Art Versus Debt: Capitalism, Creativity, and the Commons—A Roundtable

By Jeff Shantz and Eva Ureta

On April 27, 2019, a mix of academics and artists gathered at OR Gallery in downtown Vancouver to discuss the relationships of art to financialization, debt, and capitalist markets. Speakers included, in order of presentation, Max Haiven (Lakehead University), Noah Fischer (Occupy Museums), and Cassie Thornton (Feminist Economics Department).

Haiven, began the discussion stressing the deep integration of arts within financial markets. He referred to artistic gentrification and the longstanding role played by arts in gentrification—as “value added” (for capital) in neighborhoods displacing poor residents in pursuit of investment and profit.

Haiven then highlighted the Indonesian Free Port, a collection of art held by global capital in a luxury storage space for high end art. The site is so private, and secretive, that no one knows all of the pieces held there. The artworks in the vaults are pure commodities for trade. No one, except investors, can even access them—so are they art anymore? Pieces can be sold multiple times a minute, day, week, month, year. They circulate only as value, simply by an exchange of ownership documents. This relates too to debt as it is primarily financiers who are the demand in the global art market—those who own the debt of everyone else.

Artists today represent part of the vanguard of new configurations of labor according to Haiven. They are a model for flexibilized capitalism. They are forced to pursue innovation for survival in an austere global market.

So, there are important questions. Can art and artists create autonomy and experimental spaces? What are the possibilities? How does art raise possibilities?

Next up was Noah Fischer who notes that art’s relationship to creativity and dreams are also central to contemporary capitalism. He starts with a story from Zuccotti Park in 2011—Occupy Wall Street (OWS). Fischer says he saw OWS not as a protest but as a “nation state” (his words)—curious, indeed, given the anarchist impetus and form of OWS. Explaining further, Fischer says he saw a sense of autonomy and freedom. A creative space for social art, at a visible level and outside of the financialization of art. He saw creation in the form of protest—in the form of shaming. Shaming was directed at institutions and at figures like New York’s Mayor Bloomberg.

Fischer helped create Occupy Museums out of the creative collective at OWS. Museums are sites of capital flow under a cultural cover—money laundering, brand washing of fossil fuel corporations, colonialism, and the sanitizing of leftist histories of resistance. Occupy Museums sought to re/claim the content inside museums as political. It looked to highlight the relationships within museums as spaces of the one percent. They used shaming politics which did get some media attention.

From there Fischer shifted to a “Trojan Horse” tactic—Debtfair Version 1 and the Debt Exchange. These involved special exhibitions which curated artists according to data from their financial lives. They displayed art in the walls, not on the walls. They displayed the economic lives of the artists. These included experiences of debt and evictions—and how these impact the artists and their art.

They also mapped debt and targeted institutions related to the debt. This led to the doorsteps of Black Rock. Black Rock had been relatively small before the 2008 crisis. It grew afterward as Director Larry Fink figured out how to valorize bad debt. Fink, it turns out was also on the Board of the Museum of Modern Art (MOMA).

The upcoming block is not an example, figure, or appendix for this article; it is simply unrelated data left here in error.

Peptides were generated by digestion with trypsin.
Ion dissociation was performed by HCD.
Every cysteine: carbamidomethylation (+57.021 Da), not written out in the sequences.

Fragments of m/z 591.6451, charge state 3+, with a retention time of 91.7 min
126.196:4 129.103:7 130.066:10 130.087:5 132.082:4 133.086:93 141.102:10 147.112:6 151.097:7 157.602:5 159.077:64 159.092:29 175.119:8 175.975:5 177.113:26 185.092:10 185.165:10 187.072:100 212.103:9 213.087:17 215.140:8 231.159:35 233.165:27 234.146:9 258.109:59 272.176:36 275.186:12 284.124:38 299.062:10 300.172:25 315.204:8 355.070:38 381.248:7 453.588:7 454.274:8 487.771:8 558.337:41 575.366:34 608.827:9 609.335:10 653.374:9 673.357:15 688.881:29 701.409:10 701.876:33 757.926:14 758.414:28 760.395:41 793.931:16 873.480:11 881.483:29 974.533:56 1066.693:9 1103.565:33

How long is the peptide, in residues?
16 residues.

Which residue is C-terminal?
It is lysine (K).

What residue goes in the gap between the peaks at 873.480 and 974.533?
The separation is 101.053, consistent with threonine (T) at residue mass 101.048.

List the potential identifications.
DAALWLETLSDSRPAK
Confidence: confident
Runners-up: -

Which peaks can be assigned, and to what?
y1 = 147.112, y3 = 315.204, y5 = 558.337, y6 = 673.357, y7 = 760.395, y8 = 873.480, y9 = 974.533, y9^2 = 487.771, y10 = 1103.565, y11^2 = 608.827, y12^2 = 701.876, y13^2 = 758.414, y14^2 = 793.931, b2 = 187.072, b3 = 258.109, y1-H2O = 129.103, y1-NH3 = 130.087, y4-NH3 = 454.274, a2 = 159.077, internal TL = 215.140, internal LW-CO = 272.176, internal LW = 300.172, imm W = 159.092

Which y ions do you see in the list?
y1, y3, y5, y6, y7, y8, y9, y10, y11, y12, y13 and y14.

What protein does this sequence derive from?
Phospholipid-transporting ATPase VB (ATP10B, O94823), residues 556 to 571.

Fischer pointed out that eight out of ten of the most expensive schools in the US are art schools. Yet art graduates make less money than high school drop outs do on average. Capital makes money off of failure—but shows success (the few artists who make it).

Fischer noted in the discussion that museums are held out by elites as part of the deal of democracy. They are spaces where treasures can be accessed by the public temporarily and under specific conditions, Unlike the storage facility of the Indonesian Free Port.

Cassie Thornton wrapped up with a discussion or the Feminist Economics Department and Public xEducationx Transformation projects. In Thornton’s view, feminist theory must be about abolition—destroying entire structures. And developing alternatives. Her work focuses on videos that play with value and values. One project highlighted was the Desperate Holding Real Estate Agents which showed listings for the homes of capital, eviction lawyers, landlords, etc. in San Francisco. The listings gave their addresses and said they should be reclaimed—re-expropriated. The aim was to transform relations to land, property, and homes.

One issue with the discussion was the very limited political view fixated on shaming politics (not that they were not harsh enough for the task at hand—but that they are supposedly too harsh and perhaps dehumanize the capitalist targets). But direct action activists have known for some time that shame politics are ineffective because you cannot shame those who have no shame. Shame politics assumes that economic and political power holders can be embarrassed into acting against their own self interests. It assumes that they do not already know what they are doing, why, and the harms they are inflicting on people, society, the planet (Hint: They do). 

It assumes economic and political power holders share human values with those they exploit- But they are already dehumanized in relation to the human values of the exploited and oppressed. In fact, though, they have dehumanized themselves, voluntarily, willingly—in becoming and remaining exploiters and oppressors.

Digital-Debt-Empire was a suite of events, publications, media and collaborations centred around a gathering of scholars, activists and artists in Vancouver, 25-28 April of 2019.